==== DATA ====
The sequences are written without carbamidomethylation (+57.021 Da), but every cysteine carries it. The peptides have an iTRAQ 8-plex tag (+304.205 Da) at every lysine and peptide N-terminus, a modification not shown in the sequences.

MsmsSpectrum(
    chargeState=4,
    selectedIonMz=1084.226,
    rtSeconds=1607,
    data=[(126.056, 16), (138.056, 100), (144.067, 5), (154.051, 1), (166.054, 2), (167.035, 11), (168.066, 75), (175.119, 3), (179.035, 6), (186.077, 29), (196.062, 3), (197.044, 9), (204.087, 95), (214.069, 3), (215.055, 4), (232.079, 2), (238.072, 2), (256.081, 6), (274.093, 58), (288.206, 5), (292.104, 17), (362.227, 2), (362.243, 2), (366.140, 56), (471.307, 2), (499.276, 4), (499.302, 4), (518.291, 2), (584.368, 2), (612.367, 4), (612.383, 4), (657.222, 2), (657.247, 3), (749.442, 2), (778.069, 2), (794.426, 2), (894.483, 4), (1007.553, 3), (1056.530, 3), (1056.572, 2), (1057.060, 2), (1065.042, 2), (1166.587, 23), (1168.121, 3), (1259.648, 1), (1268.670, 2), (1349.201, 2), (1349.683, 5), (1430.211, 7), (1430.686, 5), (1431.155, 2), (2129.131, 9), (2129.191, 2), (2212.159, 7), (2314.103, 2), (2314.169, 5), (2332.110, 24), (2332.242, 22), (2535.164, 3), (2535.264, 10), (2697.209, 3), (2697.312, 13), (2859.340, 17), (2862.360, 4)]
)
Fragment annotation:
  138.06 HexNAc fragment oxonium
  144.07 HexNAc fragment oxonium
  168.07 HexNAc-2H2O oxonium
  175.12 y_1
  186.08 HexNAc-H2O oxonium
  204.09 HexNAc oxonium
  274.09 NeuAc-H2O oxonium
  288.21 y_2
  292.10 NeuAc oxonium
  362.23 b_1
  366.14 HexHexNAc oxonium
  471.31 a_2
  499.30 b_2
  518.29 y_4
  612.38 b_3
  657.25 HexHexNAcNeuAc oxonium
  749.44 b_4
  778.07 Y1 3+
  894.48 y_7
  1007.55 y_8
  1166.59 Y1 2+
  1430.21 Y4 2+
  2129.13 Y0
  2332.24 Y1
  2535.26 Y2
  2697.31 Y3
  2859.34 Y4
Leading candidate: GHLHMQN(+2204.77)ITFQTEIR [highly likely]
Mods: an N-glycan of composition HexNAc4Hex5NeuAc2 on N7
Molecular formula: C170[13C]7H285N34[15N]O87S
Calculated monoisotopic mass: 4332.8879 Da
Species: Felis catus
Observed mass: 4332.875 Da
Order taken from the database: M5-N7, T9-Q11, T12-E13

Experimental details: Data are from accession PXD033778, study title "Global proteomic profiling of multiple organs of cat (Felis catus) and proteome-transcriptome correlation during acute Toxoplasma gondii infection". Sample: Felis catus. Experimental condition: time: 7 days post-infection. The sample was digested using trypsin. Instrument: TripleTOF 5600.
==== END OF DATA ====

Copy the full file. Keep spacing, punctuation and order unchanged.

The sequences are written without carbamidomethylation (+57.021 Da), but every cysteine carries it. The peptides have an iTRAQ 8-plex tag (+304.205 Da) at every lysine and peptide N-terminus, a modification not shown in the sequences.

MsmsSpectrum(
    chargeState=4,
    selectedIonMz=1084.226,
    rtSeconds=1607,
    data=[(126.056, 16), (138.056, 100), (144.067, 5), (154.051, 1), (166.054, 2), (167.035, 11), (168.066, 75), (175.119, 3), (179.035, 6), (186.077, 29), (196.062, 3), (197.044, 9), (204.087, 95), (214.069, 3), (215.055, 4), (232.079, 2), (238.072, 2), (256.081, 6), (274.093, 58), (288.206, 5), (292.104, 17), (362.227, 2), (362.243, 2), (366.140, 56), (471.307, 2), (499.276, 4), (499.302, 4), (518.291, 2), (584.368, 2), (612.367, 4), (612.383, 4), (657.222, 2), (657.247, 3), (749.442, 2), (778.069, 2), (794.426, 2), (894.483, 4), (1007.553, 3), (1056.530, 3), (1056.572, 2), (1057.060, 2), (1065.042, 2), (1166.587, 23), (1168.121, 3), (1259.648, 1), (1268.670, 2), (1349.201, 2), (1349.683, 5), (1430.211, 7), (1430.686, 5), (1431.155, 2), (2129.131, 9), (2129.191, 2), (2212.159, 7), (2314.103, 2), (2314.169, 5), (2332.110, 24), (2332.242, 22), (2535.164, 3), (2535.264, 10), (2697.209, 3), (2697.312, 13), (2859.340, 17), (2862.360, 4)]
)
Fragment annotation:
  138.06 HexNAc fragment oxonium
  144.07 HexNAc fragment oxonium
  168.07 HexNAc-2H2O oxonium
  175.12 y_1
  186.08 HexNAc-H2O oxonium
  204.09 HexNAc oxonium
  274.09 NeuAc-H2O oxonium
  288.21 y_2
  292.10 NeuAc oxonium
  362.23 b_1
  366.14 HexHexNAc oxonium
  471.31 a_2
  499.30 b_2
  518.29 y_4
  612.38 b_3
  657.25 HexHexNAcNeuAc oxonium
  749.44 b_4
  778.07 Y1 3+
  894.48 y_7
  1007.55 y_8
  1166.59 Y1 2+
  1430.21 Y4 2+
  2129.13 Y0
  2332.24 Y1
  2535.26 Y2
  2697.31 Y3
  2859.34 Y4
Leading candidate: GHLHMQN(+2204.77)ITFQTEIR [highly likely]
Mods: an N-glycan of composition HexNAc4Hex5NeuAc2 on N7
Molecular formula: C170[13C]7H285N34[15N]O87S
Calculated monoisotopic mass: 4332.8879 Da
Species: Felis catus
Observed mass: 4332.875 Da
Order taken from the database: M5-N7, T9-Q11, T12-E13

Experimental details: Data are from accession PXD033778, study title "Global proteomic profiling of multiple organs of cat (Felis catus) and proteome-transcriptome correlation during acute Toxoplasma gondii infection". Sample: Felis catus. Experimental condition: time: 7 days post-infection. The sample was digested using trypsin. Instrument: TripleTOF 5600.